Imaging Agents, Probes, and Therapeutics

“Custom molecular probes are probably going to be a hugely important tool in the future,” says Dr. Picot. Many companies are focused on the development of molecular probes as imaging agents which can be used in the diagnosis and detection of disease or as surrogate markers for therapy success. The same formulations may be adapted to specifically deliver therapeutics.

For example, Kereos (St. Louis) uses its technology platform to create 250-nm emulsion “particles” which can serve as targeted imaging agents or targeted therapeutics. The formulations contain a perfluorochemical core, which is “extremely inert biologically and chemically,” explains Timothy J. Pelura, Ph.D., CTO.

On the surface, Kereos displays a targeting molecule, such as a monoclonal antibody, small molecule ligand, or peptide, to specifically direct the emulsion particles. The surface also incorporates an imaging effector molecule.

Kereos’ first lead candidate is an MRI imaging agent that targets avb3 integrin, which is specifically expressed by angiogenic blood vessels that feed tumors. The technology allows clinicians to “see tumors down to 1 mm in size, compared with 1 cm with PET, which is the gold standard,” says Pelura. Another product in its pipeline also targets avb3 integrin, but delivers a potent dose of chemotherapeutic instead of an imaging agent.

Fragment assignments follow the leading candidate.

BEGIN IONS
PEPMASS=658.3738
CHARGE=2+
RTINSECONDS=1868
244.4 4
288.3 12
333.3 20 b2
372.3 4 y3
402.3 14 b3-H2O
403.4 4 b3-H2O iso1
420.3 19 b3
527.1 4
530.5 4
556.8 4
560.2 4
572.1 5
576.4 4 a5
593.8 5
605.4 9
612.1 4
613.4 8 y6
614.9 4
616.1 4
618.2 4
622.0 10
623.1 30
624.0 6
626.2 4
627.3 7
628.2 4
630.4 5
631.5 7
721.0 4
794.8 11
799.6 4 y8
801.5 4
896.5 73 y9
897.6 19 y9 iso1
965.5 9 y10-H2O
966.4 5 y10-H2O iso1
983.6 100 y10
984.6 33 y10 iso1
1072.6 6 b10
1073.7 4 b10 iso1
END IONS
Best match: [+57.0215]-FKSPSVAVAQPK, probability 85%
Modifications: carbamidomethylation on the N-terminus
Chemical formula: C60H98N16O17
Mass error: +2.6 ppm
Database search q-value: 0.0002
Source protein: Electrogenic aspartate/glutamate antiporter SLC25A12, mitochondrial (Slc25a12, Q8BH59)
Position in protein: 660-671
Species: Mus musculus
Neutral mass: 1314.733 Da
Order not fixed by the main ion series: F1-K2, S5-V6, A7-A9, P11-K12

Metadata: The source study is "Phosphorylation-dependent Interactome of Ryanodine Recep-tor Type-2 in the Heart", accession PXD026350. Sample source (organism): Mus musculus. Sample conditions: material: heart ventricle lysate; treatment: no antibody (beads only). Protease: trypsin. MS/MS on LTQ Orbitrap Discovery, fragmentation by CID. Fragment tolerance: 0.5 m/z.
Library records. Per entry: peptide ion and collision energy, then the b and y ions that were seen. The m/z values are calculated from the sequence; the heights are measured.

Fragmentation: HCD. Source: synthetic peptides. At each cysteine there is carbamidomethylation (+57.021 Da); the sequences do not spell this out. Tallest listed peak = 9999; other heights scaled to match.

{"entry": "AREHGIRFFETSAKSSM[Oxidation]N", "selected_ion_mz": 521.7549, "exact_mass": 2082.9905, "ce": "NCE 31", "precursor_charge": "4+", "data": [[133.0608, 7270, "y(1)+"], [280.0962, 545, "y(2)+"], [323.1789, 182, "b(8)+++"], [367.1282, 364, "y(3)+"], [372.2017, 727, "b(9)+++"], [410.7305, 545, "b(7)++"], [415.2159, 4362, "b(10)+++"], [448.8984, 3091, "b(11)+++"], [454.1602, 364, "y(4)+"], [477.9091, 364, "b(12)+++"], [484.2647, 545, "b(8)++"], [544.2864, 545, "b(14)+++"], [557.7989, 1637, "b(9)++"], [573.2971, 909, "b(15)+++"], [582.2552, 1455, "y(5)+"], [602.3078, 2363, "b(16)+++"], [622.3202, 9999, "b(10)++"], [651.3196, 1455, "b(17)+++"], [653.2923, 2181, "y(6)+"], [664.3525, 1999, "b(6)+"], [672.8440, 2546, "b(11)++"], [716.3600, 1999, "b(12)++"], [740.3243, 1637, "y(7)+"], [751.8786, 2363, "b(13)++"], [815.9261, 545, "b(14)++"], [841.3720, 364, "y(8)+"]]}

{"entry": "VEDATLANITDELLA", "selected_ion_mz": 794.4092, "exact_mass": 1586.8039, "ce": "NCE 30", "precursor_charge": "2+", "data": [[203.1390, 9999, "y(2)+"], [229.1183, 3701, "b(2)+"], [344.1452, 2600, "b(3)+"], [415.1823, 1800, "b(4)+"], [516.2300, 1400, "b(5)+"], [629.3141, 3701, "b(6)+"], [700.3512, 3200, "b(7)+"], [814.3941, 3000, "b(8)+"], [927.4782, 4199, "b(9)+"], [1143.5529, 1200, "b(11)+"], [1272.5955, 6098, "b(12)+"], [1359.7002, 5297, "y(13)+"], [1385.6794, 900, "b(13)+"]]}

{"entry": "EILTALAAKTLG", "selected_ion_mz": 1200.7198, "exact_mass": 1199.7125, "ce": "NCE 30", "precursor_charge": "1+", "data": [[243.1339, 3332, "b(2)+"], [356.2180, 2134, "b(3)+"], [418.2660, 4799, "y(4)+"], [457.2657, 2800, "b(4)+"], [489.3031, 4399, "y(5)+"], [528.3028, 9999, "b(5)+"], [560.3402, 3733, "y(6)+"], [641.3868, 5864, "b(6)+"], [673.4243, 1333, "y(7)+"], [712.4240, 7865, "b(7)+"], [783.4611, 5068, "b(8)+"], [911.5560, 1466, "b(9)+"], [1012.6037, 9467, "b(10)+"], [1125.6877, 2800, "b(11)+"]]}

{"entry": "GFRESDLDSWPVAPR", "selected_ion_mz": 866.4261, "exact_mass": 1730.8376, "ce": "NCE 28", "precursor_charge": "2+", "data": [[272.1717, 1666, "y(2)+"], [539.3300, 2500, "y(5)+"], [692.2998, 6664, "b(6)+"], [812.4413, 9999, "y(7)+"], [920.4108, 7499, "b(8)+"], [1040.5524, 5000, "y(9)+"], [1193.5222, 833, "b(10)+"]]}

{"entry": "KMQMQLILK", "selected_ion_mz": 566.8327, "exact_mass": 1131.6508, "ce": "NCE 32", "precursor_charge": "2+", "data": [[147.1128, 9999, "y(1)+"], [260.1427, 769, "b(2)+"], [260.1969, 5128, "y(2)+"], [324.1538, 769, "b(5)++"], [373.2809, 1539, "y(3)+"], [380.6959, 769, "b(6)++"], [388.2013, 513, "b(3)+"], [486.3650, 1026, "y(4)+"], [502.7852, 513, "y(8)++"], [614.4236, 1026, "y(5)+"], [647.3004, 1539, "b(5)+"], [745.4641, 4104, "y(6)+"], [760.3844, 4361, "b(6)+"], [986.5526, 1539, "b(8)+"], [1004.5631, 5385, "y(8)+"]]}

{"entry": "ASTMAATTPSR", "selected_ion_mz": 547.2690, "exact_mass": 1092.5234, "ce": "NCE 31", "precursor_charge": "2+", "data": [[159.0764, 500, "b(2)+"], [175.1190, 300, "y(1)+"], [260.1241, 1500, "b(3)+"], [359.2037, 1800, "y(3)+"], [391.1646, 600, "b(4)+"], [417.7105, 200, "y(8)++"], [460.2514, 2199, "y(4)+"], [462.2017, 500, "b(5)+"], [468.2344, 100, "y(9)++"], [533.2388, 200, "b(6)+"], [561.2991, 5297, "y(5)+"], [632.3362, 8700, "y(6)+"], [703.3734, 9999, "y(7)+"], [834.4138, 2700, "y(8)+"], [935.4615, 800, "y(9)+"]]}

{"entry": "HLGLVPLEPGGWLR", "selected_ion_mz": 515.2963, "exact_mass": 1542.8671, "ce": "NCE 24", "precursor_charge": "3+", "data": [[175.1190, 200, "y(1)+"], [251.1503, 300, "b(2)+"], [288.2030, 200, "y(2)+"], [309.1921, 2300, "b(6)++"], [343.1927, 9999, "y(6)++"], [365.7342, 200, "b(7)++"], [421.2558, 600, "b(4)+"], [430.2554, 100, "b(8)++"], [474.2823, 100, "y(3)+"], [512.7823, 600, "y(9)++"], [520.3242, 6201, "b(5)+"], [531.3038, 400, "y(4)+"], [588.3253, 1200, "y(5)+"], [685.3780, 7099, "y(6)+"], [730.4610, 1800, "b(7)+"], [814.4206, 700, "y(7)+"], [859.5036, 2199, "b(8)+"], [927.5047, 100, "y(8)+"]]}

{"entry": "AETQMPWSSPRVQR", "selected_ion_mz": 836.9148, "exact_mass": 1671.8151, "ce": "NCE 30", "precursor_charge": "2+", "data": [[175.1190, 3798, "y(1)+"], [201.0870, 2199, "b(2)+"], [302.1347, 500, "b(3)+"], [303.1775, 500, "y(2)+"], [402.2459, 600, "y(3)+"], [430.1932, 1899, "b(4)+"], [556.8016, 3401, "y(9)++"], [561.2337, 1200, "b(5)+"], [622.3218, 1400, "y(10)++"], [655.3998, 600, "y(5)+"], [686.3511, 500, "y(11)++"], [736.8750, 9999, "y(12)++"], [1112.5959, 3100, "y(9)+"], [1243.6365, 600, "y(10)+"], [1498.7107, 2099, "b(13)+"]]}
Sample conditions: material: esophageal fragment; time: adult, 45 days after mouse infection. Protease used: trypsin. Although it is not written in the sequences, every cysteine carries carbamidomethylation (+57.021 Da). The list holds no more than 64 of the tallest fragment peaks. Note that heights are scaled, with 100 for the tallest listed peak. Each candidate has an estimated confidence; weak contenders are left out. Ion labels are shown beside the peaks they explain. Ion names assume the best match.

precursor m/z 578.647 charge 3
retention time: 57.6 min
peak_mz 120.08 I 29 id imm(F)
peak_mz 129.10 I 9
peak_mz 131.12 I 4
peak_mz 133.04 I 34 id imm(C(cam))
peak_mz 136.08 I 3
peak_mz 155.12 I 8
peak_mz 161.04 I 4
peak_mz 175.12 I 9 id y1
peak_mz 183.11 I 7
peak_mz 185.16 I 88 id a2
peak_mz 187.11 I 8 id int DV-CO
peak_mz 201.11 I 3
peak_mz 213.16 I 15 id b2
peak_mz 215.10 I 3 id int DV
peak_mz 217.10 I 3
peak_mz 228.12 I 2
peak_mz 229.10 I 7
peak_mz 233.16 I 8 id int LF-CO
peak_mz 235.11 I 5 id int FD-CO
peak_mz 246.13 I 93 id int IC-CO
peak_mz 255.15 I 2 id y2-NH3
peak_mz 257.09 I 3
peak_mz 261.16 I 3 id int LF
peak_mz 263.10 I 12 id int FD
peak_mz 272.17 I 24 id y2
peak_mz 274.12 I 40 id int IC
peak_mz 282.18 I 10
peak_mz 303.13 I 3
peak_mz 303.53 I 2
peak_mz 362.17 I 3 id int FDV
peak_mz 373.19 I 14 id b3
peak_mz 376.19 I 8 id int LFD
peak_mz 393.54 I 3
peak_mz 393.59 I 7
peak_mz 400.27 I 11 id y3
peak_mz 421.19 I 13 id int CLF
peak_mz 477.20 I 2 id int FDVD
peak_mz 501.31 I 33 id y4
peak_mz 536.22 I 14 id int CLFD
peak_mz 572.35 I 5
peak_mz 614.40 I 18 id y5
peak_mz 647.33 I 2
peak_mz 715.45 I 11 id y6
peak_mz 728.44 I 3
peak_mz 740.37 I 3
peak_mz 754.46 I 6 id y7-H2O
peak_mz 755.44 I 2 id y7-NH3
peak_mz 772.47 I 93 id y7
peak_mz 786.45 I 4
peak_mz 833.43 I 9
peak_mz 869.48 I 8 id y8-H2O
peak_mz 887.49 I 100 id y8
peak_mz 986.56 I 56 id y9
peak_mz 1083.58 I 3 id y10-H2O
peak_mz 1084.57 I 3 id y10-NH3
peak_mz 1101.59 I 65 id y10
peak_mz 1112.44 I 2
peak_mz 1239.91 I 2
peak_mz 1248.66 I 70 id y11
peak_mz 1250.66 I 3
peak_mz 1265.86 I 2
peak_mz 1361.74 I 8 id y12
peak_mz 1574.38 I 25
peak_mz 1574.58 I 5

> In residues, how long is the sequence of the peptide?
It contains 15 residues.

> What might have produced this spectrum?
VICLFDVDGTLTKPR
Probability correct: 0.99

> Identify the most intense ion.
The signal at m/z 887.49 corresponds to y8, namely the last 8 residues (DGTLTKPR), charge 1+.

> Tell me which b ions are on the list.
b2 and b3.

Kereos’ technology can be adapted to different imaging modalities and therapeutic areas. “The formulations are subtly different, but they are basically plug and play. It’s easy to swap out different effector molecules, or the targeting ligand,” says Pelura.

The company hopes that its technology will allow smaller amounts of drug to be delivered more effectively to the right patients, those who are known to express the disease-associated protein target.

Alerion is another company developing imaging agents and therapeutics. Alerion launched its first two products for experimental research in animals using CT and microCT imaging. Using its lipid emulsion (LE) technology, the company has “exploited normal lipid metabolism to serve as a drug delivery system,” says Dr. Bakan.

Alerion’s Fenestra LC mimics the actions of the chylomicron remnant, which serves to deliver lipids selectively to hepatocytes of the liver through recognition by the ApoE receptor. The agent provides anatomical and functional information in the liver and billiary system.

Another version, Fenestra VC, has a modified surface such that uptake by the ApoE receptor is significantly reduced. Because of this difference, Fenestra VC can be used as “a long lasting blood pool imaging agent. This is important because with microCT, scans still take up to twenty minutes,” explains Dr. Bakan. Both versions of Fenestra allow for “a very prolonged window of opportunity.”

“The ultimate goal is to translate from animal studies to clinical studies, to check up on clinical trials,” says Dr. Bakan.